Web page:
Saturday, March 7, 2009

Did somebody say McDonalds?

Just sitting here in my room I could probably count about a hundred logos...Chap Stick, Disneyland, UVU, Jansport, Silver, DVD, Pepsi, etc. When we were kids, even before we could read, we were able to recognize tons of logos; we knew that the golden arches = chicken nuggets. This was mostly thanks to television, and the food and toy marketers who targeted us, which isn't necessarily a bad thing. I think it would be awesome to have a company that millions of people could explain who you are and what you do as soon as they see your logo. Especially with logos such as the Nike "swoosh," it's just assumed that the general public knows what that represents. Then there are logos (even ones with words) that aren't as easily recognized. For example, when the drink goyin was new and first started advertising, the only thing that would be on a sign or a billboard would be that name. I finally googled it to see what it was, and did the same thing with Orange Soda. I think that sometimes being mysterious is a good marketing strategy, until your company or product becomes more well known. But just for some more examples, I think most of the following logos are ones that are quickly and easily recognized, almost "common knowledge."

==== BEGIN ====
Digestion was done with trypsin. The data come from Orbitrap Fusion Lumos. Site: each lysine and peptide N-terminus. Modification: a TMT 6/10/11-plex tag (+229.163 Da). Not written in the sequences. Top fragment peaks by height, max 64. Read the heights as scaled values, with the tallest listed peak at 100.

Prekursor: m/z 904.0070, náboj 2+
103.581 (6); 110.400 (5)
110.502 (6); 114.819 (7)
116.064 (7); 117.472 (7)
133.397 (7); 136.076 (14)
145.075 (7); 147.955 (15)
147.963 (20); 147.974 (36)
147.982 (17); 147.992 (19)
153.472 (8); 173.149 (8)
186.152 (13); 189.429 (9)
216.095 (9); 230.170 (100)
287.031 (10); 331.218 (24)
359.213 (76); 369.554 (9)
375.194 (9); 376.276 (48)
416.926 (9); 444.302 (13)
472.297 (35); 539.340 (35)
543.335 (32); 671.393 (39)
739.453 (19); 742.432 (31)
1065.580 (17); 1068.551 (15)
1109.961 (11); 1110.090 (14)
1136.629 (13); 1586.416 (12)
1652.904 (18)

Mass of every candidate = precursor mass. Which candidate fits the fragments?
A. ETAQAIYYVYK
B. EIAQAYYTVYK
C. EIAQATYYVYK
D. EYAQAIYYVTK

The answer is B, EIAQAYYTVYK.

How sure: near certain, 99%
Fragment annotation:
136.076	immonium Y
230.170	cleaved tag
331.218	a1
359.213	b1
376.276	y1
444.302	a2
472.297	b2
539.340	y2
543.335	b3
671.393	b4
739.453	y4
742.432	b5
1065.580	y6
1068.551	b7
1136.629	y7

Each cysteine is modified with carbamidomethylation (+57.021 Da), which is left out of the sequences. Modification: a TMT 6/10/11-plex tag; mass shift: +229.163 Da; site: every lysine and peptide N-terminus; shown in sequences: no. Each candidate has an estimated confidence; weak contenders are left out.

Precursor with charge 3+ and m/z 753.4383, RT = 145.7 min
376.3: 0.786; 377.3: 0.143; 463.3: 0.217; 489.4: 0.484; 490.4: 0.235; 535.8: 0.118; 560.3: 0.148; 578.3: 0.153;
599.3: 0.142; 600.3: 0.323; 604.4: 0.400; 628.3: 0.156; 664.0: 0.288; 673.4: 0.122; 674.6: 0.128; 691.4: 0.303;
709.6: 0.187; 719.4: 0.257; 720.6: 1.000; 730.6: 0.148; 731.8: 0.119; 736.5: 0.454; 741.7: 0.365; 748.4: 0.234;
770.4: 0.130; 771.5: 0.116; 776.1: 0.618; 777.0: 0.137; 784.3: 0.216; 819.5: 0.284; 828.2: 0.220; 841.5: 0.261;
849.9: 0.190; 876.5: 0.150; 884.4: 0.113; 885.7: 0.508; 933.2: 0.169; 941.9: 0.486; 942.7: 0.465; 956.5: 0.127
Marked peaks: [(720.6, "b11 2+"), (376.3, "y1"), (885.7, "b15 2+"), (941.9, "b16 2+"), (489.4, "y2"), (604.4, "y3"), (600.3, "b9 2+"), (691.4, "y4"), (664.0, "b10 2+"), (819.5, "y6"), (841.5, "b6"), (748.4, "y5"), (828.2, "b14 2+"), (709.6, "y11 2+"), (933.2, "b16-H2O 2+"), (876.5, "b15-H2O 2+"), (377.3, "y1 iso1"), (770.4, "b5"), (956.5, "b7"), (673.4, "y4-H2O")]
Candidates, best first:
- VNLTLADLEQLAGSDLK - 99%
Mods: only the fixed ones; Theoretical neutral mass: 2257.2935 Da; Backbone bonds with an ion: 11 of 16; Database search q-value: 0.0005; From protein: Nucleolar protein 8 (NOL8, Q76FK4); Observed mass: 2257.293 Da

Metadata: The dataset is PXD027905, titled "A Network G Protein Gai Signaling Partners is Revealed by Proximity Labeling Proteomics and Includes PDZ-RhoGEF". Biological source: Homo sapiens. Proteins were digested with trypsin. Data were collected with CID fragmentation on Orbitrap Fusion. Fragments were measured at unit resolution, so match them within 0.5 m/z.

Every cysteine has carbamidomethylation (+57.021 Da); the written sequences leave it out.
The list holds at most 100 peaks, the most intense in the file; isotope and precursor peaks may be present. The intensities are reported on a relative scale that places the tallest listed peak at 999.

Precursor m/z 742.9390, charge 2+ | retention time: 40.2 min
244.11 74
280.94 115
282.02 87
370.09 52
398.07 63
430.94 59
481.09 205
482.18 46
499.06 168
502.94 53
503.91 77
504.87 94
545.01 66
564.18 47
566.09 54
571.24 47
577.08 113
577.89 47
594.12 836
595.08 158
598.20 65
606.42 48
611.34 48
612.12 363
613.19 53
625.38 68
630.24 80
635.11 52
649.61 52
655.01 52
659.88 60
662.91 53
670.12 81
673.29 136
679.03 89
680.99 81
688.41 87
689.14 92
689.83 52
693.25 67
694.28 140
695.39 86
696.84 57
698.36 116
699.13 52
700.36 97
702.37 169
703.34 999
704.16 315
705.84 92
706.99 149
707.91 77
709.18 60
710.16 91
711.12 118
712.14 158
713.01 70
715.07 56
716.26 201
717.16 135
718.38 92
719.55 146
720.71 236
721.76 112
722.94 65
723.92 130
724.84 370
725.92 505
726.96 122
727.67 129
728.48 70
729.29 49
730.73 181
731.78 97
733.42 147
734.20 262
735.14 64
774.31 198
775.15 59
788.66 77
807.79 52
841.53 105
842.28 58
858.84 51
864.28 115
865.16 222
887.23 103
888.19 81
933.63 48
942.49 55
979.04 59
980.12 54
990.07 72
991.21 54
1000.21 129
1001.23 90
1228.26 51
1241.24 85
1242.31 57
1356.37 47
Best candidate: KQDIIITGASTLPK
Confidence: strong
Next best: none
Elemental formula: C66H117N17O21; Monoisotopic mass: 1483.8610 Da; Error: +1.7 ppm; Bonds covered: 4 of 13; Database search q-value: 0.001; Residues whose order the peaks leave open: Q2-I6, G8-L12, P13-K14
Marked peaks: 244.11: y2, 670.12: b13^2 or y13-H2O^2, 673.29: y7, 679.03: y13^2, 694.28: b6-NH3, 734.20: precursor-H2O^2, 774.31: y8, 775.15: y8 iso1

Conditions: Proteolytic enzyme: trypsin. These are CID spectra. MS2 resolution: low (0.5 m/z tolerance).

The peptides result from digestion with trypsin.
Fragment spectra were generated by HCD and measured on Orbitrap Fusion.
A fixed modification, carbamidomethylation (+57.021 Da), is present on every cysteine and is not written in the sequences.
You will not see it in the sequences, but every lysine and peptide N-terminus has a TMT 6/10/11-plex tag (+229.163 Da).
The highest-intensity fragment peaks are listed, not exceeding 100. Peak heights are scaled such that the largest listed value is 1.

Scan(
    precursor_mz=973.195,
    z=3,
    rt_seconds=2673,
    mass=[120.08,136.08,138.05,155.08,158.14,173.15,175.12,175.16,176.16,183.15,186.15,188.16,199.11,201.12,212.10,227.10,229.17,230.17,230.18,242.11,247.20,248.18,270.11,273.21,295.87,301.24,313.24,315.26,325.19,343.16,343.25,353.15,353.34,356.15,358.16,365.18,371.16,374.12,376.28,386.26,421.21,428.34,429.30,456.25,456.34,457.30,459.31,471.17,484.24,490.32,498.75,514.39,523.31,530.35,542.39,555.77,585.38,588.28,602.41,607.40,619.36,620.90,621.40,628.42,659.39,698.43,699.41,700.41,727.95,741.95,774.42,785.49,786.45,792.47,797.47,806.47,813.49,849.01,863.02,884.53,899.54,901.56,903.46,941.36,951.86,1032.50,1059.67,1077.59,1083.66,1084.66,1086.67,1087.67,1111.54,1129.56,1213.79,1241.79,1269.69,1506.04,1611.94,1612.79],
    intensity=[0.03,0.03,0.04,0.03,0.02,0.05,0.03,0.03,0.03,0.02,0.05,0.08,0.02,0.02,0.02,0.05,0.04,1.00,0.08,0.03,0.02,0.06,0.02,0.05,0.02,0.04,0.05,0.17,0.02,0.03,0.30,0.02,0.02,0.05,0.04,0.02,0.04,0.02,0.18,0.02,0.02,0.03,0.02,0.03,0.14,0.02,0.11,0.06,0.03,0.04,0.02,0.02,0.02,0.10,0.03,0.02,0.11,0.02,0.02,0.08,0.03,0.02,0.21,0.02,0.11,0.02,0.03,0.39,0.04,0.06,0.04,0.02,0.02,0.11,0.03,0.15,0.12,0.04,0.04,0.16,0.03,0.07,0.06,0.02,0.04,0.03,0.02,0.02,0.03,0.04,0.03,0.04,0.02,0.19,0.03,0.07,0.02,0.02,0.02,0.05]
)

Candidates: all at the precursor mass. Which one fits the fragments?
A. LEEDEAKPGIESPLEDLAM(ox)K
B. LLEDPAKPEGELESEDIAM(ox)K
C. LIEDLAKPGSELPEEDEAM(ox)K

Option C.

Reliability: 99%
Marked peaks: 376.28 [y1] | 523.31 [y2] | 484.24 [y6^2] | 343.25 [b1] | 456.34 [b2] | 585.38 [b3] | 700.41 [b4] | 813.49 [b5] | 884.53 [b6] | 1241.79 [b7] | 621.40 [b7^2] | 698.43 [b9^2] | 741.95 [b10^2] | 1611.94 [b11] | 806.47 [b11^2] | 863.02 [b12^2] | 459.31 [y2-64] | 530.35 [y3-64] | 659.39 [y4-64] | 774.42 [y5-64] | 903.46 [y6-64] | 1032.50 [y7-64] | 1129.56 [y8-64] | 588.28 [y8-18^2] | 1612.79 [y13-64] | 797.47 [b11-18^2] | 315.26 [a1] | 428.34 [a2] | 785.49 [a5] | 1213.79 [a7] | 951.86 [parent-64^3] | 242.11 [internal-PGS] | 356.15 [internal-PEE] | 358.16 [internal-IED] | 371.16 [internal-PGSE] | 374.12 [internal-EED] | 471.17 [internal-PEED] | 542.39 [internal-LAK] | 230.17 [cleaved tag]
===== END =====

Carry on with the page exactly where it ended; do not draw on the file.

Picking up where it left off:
1 comment:

  1. They're everywhere. They want you to want them. They need you and your children. They grow and appear in more places. They co-opt issues and become cause-ads that tug at your heart strings. They make things cheaper in exchange for your eyes. They want you to feel empty or uncool without them. Yet, we can't un-make them. We can't pretend they don't exist. So we adapt and tune them out and strike back with targeted rejection of those that egregiously undermine human rights. We hold them accountable and expect of them a social conscience. And we coexist...